30a spoolgun w/wc-24
                Syncrowave 250
                RCCS-14

                Comment


                • #9
                  3/32 2% lanthanated is the only thing I use. But, I don't think the selection of tungsten is the cause of the problems.

                  I'd be tempted to toss my 'scope on the welder and make sure you're actually getting the 40% electrode positive portion of the cycle.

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                  • #10
                    Is it possible my machine isn’t switching to ac properly? The handle is super stiff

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                    • #11
                      Originally posted by 72challengerman View Post
                      Is it possible my machine isn’t switching to ac properly? The handle is super stiff
                      That's not too likely. If you were to open the machine you'd find three sets of fingers that are 90* to one another. When you rotate the handle one set of fingers moves out of contact and another set moves in, but there's a pretty big gap between them. By the time the handle has moved maybe half way between positions the old set of fingers is nowhere near making contact any longer. Those fingers gather dust over time and that along with the shaft being dry in the collar it rotates in will make them hard to turn. I always clean the fingers and wipe them with pure dielectric grease and put a drop of oil on the shaft where it makes contact when I do a service on a Sync 250...makes the handle move much, much easier.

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                      • #12
                        Originally posted by MMW View Post
                        G-ManBart - 2% thoriated works excellent on aluminum on a transformer machine such as a syncrowave. I'm sure there is some other color that works too but please don't say "Thoriated won't work well on aluminum" because that just is not true.
                        Originally posted by MMW View Post
                        G-ManBart - 2% thoriated works excellent on aluminum on a transformer machine such as a syncrowave. I'm sure there is some other color that works too but please don't say "Thoriated won't work well on aluminum" because that just is not true.
                        You're entitled to your opinion, but I think 2% thoriated is a poor choice for aluminum. Pretty much every reliable professional source of information on tungsten selection shows 2% thoriated for DC use only with no qualifiers about transformer or inverter.

                        My primary TIG is a Synrowave 250DX TIGRunner. I've also owned 18 different Synrowave 250 and Synrowave 250DX machines at this point, so I would say I'm very familiar with what works best with them.

                        Diamond Ground Products tungsten guide is pretty much the gold standard for how to pick the right tungsten for a given application. They don't seem to agree with you either.

                        Page 11 excerpt:

                        "Two types of Thoriated tungsten electrodes are available. The EWTh-1 and EWTh-2 electrodes contain 1 percent and 2 percent, respectively, evenly dispersed through their entire lengths. Thoriated tungsten electrodes are superior to pure tungsten electrodes in several respects. The thoria provides about 20 percent higher current-carrying capacity, generally longer life, and greater resistance to contamination of the weld. With these electrodes, arc starting is easier, and the arc is more stable than with pure tungsten or Zirconiated tungsten electrodes. The EWTh-1 and EWTh-2 electrodes were designed for DCEN applications. They maintain a sharpened tip configuration during welding, which is desirable for welding steel. They are not often used with AC because it is difficult to maintain the balled end, which is necessary with AC welding, without splitting the electrode."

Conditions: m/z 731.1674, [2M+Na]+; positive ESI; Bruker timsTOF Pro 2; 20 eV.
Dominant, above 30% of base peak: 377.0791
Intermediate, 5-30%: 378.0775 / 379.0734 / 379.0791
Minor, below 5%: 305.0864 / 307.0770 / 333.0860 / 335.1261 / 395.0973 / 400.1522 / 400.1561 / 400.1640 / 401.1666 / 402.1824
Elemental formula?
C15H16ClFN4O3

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                        • #13
                          What’s the best way you guys have found to clean your material before welding?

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                          • #14
                            Stainless steel wire brush that’s either new or has only been used on aluminum. I write on the handle “aluminum only”, “stainless only”, etc. You’ll know when you get through the oxide, you can see it and you can feel the brush drag. Once you have it brushed good, a clean rag and acetone for a wipe down, and don’t forget to clean the filler rod too.

                            Arc wandering trouble on low amperage is not uncommon. A balled electrode will always wander on low amperage. A blunt, pointed electrode will give you more stability, but it won’t get rid of it. It’s the nature of AC tig I guess. The lower the amperage, either use a smaller electrode or dress that 1/8” you’re using down to accommodate your current weld.

                            By the looks of it to me, your test plate is either dirty or it’s not aluminum (or a weldable aluminum at least). If your machine is working AND all other aspects of tig welding are meeting the standard, then the material you’re welding is the only variable left.

                            Let’s hope your machine is working and you don’t have something wonky in your doofloppy.

                            Comment


                            • #15
                              Originally posted by 72challengerman View Post
                              Is it possible my machine isn’t switching to ac properly? The handle is super stiff
                              This is definitely a possibility. When you light up with the machine set to AC, does the arc buzz? Or does it just have the low hiss of DC? DCEN on aluminum will melt the metal below the oxide layer, and you won't see a puddle, until the metal completely melts away, and you'll get that crater. Arc rectification can happen on AC too. The system as a whole can prevent the current from flowing back in the DCEP direction, resulting in no cleaning.

                              Also, the black soot is definitely contamination. Get rid of the flap disc. As Ryan above said, just a stainless steel brush. Brush in one direction only, not back and forth. Finer bristles seem to work better for me. After brushing, then use acetone.